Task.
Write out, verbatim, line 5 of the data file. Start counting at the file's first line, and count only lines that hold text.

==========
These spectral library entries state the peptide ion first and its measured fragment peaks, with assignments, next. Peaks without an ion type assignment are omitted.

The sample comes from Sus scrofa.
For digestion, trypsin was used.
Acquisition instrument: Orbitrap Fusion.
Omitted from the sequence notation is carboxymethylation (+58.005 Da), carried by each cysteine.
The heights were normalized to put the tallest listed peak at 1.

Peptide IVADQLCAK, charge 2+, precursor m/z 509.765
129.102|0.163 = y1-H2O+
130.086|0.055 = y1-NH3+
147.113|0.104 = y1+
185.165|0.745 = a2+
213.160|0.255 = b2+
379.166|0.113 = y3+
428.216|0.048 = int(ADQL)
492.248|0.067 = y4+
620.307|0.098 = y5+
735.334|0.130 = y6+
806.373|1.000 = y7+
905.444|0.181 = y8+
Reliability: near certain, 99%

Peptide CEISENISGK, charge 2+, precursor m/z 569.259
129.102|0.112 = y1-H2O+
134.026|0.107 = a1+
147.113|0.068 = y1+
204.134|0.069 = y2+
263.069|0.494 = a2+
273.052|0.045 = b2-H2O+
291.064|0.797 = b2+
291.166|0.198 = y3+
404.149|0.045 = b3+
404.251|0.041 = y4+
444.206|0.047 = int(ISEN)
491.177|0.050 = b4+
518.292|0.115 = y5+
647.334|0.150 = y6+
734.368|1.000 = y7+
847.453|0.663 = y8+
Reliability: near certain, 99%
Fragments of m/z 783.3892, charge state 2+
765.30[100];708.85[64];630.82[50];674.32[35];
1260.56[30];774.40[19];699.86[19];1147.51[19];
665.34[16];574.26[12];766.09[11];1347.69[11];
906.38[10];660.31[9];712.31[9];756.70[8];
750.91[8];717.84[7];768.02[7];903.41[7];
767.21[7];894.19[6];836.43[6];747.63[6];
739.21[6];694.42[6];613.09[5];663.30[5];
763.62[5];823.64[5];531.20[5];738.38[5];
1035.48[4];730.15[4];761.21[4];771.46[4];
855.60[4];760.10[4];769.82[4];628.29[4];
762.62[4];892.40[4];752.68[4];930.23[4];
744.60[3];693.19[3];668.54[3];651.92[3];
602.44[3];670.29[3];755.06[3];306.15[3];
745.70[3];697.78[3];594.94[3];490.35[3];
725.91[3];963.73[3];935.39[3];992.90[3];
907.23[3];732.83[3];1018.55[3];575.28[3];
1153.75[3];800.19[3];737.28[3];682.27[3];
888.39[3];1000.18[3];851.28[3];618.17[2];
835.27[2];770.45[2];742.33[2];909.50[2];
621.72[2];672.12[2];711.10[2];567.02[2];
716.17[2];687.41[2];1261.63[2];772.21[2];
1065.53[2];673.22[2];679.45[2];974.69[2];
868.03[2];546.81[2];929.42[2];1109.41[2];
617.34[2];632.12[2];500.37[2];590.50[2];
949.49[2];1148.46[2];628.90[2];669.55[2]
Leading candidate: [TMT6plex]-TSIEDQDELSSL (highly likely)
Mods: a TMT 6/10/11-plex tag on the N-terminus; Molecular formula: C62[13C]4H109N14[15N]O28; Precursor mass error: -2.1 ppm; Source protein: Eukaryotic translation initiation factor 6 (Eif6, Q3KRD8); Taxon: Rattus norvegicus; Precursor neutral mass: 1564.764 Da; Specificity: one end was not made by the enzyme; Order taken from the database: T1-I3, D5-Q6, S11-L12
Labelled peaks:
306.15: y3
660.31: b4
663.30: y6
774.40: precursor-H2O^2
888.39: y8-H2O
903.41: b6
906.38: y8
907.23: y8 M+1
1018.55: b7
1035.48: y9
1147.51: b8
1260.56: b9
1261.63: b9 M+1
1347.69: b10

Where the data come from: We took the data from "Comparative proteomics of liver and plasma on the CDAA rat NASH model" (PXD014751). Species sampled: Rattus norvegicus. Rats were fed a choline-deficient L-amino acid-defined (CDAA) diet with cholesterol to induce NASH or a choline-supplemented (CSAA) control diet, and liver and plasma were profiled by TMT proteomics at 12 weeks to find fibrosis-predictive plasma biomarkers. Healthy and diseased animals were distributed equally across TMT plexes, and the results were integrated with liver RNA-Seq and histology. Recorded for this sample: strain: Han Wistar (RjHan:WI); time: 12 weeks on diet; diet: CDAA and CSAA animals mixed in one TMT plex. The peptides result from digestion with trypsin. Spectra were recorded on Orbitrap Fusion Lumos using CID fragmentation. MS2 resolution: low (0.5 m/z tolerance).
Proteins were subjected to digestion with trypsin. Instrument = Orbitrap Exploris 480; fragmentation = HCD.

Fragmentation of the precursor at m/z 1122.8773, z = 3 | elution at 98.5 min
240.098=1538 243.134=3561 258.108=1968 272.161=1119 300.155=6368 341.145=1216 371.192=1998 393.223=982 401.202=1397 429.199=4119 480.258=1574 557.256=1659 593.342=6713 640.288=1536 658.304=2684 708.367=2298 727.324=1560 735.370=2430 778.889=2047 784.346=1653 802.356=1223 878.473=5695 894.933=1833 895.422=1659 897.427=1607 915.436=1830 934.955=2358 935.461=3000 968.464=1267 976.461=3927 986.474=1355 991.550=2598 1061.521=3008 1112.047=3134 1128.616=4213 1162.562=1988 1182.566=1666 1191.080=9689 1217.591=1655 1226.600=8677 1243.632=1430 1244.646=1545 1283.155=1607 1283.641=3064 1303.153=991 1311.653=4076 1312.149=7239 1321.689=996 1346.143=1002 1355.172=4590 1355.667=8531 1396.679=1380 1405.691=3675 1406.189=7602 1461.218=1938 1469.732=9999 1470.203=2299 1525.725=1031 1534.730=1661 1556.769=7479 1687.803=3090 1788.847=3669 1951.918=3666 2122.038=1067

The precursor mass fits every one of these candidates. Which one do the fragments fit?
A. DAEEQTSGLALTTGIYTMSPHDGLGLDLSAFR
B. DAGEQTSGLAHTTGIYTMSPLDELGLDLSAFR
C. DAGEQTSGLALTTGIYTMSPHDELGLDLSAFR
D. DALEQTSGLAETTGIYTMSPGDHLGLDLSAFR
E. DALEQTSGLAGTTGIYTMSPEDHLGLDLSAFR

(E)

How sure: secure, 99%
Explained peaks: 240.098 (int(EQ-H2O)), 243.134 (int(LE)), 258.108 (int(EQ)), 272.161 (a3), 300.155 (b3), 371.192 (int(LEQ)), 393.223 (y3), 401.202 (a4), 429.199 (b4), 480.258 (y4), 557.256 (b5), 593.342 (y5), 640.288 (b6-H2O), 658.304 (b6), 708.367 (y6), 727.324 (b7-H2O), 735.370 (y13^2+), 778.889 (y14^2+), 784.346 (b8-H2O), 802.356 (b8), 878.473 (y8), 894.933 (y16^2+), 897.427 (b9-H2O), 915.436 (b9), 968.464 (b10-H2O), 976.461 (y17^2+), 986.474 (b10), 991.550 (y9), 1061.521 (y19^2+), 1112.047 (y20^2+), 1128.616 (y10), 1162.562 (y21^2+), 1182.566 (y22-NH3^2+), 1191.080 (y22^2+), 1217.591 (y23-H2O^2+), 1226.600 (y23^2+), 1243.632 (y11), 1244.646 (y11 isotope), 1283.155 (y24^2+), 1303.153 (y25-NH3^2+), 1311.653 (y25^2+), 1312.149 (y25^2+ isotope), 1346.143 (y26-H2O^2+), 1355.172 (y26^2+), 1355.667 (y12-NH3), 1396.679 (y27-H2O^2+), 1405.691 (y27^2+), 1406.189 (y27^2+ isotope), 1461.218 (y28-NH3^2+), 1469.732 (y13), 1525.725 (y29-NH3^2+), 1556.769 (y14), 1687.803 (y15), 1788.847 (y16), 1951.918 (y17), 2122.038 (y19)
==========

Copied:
Omitted from the sequence notation is carboxymethylation (+58.005 Da), carried by each cysteine.